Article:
Thread: Haruki Murakami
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Old 14th Feb 2014, 17:54   #75
kjml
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Default Re: Haruki Murakami

I just fnished reading South of the Border/West of the Sun (hereafter S/W) and, I think, I had a reaction similar - in its decidedly mild intensity at least - to that of Jerkass. My reaction was a tepid appreciation mixed with a little anoyance at the unresolved mysteries. Yes, there are more than one.

I think Murakami's S/W is more like a philosophical novel of a dilemma than it is like the traditional exploration of character or life history. It tells the story of Hijime's re-newed infatuation with the long-lost friend of his youth (after 25 years, she turns up at 37 yrs old), and the resulting marital/domestic dilemma. The narrative records the main events of his life, but the focal point is the reunion. The rest is merely synopsis. More importantly, the synopsis really only concerns the events of his love-life.(Whatever else we learn is rendered as ancillary to the tale.) That's why I say it is about a dilemma, really, but not about his life in toto.

Murakami, a Japanese writer, writes in a style that is almost eerily non-Japanese. It strikes me as faux-western. The idiom is almost entirely that of pop culture, with heavy doses of American boilerplate or pulp fiction. One begins to think the protaagonist is trying to hard to see his own life and experience through the eyes of Humphrey Bogart.* I have learned that Murakami himself encourages translators to indulge a type of 'adaptation' of his sense, rather than a literal translation of his words. Be warned: if you're like me, you won't find this rendition especially gripping.

The characters in S/W are sketchily drawn. They tend to be epitomes of types. Shimamoto is drop-dead gorgeous (whatever that means to you), and Izumi is so life-less as to seem a mere Imago of dead-man-walking. A few characters are given slightly more plausible personalities. In the end, one can't help but feel that the presentation of a possible real life experience is not what Haruki was after. These people don't and couldn't exist, but their conflicts, trials and tribulations might.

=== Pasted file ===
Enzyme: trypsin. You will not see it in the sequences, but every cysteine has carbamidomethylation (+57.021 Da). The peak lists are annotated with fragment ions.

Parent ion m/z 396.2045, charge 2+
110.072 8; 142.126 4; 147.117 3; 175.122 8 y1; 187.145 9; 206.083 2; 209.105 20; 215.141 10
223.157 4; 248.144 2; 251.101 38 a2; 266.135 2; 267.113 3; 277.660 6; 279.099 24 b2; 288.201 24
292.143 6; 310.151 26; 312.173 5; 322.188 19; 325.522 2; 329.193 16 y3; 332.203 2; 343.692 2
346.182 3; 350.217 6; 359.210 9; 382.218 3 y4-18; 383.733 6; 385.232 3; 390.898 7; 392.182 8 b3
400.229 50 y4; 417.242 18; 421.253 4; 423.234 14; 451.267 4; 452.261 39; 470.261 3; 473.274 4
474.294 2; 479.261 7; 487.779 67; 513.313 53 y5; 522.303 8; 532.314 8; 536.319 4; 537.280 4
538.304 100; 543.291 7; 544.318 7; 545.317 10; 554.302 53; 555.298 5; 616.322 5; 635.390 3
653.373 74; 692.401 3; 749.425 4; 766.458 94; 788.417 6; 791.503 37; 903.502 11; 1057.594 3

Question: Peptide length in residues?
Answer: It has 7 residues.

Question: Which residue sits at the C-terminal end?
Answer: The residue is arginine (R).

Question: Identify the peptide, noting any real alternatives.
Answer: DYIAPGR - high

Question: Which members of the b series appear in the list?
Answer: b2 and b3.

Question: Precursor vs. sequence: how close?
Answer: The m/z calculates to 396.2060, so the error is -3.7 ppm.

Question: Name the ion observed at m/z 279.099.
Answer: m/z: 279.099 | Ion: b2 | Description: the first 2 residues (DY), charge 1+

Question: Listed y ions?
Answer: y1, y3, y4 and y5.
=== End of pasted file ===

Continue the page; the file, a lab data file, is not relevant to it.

The air of mystery does seem gratuitous, but I think it is also (or possibly) thematic. This novel - I don't know yet about his other, later works - is early PoMo/Existentialist. 'Reality is all in our minds, what we decide to make it, etc. Hence, the stranger with a warning and a message, neither of which turns out to be pertinent to the plot. Sometimes this same sense of the strange is intriguing. In John Banville's The Sea events are mysterious and almost inexplicable, until we see what JB is up to. (In The Sea, I think Banville was writing his response to Samuel Beckett's trilogy. The mysterious figure in the yellow vest from Malone Dies shows up at the seaside hotel in Banville's novel with a similarly obscure history and function!) Perhaps there is also such a key to Murakami's (in)significant mysteries. I'll withhold final judgment . . . but I am inclined to think not!

It (S/W) is short, clear in its plotlines, and it is about a significant issue: the dilemma of commitments; do we commit to the actual here and now, or to themere possibilities of the future ?; to the actual and admittedly imperfect, or to the merely possible and possibly perfect? It is thoughtful, and it is pretty thorough --though in what regards I will leave you to decide. It is probably a good place to begin reading Murakami. (I'll let you know --or you can tell me!)

Off to the library for another one of his (later) works.

P.S. Having just finished Norwegian Wood I found it very amusing that a character in that book actually says to the protagonist, 'I like the way you talk. You sound like Humphrey Bogart, or someone like him. Did anyone ever tell you this?' Well, I guess I did!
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Last edited by kjml; 1st Mar 2014 at 9:06.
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